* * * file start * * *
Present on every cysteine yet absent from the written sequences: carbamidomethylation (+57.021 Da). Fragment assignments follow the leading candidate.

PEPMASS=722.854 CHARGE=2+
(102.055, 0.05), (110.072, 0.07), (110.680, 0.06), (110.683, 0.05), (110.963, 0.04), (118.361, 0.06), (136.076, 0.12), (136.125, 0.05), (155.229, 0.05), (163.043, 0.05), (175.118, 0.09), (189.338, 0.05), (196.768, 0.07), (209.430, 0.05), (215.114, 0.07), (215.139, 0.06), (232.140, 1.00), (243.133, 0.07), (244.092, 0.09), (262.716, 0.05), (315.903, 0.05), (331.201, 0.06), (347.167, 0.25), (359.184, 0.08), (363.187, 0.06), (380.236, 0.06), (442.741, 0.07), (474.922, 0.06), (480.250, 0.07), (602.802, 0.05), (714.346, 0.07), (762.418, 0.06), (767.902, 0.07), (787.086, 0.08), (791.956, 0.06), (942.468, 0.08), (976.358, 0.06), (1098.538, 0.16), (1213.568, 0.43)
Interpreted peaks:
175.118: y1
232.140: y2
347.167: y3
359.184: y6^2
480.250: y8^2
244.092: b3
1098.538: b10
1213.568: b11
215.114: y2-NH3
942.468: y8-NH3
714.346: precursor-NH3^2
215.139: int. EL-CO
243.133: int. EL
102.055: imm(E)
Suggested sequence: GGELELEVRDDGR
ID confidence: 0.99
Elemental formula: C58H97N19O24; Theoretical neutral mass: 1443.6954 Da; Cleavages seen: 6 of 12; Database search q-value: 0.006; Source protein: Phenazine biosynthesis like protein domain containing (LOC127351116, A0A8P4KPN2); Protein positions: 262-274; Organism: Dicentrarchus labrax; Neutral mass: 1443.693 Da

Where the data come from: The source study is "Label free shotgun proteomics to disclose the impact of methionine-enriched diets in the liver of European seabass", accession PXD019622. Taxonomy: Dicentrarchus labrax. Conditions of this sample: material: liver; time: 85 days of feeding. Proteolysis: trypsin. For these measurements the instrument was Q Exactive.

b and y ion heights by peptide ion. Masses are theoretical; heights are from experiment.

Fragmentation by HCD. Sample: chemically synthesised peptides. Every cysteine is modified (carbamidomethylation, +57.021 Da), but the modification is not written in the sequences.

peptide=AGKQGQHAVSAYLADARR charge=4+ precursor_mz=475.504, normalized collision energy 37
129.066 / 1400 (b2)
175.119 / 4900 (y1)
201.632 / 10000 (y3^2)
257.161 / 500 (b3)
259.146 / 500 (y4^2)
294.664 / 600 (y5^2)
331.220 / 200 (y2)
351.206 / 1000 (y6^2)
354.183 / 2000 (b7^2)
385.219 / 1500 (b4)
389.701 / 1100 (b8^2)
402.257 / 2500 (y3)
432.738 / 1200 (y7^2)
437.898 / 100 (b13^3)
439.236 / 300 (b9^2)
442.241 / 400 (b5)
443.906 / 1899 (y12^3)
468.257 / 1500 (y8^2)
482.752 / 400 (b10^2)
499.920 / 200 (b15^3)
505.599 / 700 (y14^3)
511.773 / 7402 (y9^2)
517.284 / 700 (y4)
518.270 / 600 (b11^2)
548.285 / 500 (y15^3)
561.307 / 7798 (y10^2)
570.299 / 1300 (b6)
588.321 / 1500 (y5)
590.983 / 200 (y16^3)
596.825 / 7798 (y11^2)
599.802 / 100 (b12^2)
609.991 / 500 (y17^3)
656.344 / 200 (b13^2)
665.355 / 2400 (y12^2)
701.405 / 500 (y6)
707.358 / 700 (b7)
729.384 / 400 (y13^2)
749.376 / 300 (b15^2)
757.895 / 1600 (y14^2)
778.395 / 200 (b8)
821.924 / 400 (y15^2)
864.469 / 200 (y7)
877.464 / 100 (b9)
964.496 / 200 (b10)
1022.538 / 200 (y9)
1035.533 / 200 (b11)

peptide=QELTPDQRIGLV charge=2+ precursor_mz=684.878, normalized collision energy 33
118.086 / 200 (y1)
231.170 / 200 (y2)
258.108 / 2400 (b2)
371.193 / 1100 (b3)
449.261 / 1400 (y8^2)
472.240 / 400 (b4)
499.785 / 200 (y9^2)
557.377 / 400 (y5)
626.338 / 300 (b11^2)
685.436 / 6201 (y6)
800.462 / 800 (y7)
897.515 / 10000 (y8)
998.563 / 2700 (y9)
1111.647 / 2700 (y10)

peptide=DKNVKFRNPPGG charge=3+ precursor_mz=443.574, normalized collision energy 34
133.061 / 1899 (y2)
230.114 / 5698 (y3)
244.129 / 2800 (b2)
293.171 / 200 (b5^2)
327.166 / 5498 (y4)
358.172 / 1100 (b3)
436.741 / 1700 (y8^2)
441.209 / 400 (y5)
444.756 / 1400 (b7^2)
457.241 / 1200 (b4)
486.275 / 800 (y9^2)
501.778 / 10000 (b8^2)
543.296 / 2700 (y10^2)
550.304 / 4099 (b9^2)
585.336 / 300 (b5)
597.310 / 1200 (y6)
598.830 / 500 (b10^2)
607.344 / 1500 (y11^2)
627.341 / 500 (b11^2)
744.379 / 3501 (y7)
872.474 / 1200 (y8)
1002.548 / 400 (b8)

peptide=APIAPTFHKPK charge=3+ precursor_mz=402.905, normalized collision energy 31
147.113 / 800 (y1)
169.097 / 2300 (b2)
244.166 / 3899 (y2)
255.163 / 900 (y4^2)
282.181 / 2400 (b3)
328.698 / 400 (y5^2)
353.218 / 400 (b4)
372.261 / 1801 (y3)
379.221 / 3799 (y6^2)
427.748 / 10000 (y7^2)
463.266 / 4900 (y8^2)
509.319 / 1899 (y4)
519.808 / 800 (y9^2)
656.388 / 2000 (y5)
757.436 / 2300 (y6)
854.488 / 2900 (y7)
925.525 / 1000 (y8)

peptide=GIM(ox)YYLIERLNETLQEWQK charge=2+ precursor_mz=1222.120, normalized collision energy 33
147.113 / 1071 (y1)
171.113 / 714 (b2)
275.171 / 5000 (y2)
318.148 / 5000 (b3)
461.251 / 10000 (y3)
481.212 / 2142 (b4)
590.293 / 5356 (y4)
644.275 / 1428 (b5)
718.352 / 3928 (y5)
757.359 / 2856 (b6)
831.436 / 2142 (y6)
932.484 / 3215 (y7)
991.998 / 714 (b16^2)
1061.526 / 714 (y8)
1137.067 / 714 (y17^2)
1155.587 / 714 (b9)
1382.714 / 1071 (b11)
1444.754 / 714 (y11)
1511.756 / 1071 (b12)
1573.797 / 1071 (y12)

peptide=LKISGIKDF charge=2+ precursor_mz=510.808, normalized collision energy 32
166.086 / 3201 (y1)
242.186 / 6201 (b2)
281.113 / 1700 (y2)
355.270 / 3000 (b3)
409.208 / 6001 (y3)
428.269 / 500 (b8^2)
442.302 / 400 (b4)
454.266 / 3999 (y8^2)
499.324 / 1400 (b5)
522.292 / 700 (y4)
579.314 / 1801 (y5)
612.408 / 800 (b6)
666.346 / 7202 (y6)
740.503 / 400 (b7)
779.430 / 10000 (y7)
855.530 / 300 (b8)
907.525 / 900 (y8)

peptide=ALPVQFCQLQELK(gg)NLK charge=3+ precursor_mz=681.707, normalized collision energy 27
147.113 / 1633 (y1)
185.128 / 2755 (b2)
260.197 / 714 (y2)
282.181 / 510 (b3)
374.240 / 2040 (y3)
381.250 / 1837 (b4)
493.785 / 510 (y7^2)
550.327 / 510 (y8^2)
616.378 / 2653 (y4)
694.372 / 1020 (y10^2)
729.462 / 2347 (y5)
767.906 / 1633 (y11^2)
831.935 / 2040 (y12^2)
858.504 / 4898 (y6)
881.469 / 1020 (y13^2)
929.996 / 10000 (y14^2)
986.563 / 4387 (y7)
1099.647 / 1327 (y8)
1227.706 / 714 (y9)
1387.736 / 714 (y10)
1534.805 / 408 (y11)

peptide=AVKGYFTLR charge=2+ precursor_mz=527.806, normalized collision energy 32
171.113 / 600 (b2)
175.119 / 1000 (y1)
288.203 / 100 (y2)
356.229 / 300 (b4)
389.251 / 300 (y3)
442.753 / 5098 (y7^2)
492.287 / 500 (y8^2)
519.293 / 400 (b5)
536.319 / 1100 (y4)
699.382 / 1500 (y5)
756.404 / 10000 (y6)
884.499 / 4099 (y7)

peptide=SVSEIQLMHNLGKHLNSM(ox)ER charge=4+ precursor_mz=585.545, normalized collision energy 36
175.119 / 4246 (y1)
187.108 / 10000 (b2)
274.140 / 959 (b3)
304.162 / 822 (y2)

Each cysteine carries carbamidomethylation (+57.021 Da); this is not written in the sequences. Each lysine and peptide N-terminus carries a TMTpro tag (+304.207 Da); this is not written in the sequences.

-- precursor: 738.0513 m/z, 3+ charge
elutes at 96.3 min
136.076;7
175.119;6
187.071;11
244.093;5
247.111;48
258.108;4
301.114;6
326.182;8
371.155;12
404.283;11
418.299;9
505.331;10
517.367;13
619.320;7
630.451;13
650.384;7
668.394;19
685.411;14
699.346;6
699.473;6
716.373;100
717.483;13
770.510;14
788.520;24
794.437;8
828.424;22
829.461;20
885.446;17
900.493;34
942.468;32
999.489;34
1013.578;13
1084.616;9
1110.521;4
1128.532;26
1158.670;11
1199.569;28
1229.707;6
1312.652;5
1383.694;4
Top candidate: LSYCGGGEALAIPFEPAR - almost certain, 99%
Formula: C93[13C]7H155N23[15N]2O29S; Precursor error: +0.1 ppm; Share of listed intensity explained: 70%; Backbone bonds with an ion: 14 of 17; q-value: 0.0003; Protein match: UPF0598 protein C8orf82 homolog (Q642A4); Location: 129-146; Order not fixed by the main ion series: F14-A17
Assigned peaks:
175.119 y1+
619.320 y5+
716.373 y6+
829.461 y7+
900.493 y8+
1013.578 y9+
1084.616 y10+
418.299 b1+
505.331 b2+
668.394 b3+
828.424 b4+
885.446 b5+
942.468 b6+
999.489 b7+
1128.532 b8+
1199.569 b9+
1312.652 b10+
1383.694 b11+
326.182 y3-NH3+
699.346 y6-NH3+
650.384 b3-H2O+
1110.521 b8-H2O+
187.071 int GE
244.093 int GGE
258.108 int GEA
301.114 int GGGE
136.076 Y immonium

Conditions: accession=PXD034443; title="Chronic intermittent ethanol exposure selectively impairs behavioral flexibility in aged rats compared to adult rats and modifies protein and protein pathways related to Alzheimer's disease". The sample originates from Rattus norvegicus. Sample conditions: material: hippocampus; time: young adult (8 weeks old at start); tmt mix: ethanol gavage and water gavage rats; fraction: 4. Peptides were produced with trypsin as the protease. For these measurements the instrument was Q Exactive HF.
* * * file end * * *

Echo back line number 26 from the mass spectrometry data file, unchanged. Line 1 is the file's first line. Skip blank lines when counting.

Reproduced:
129.066 / 1400 (b2)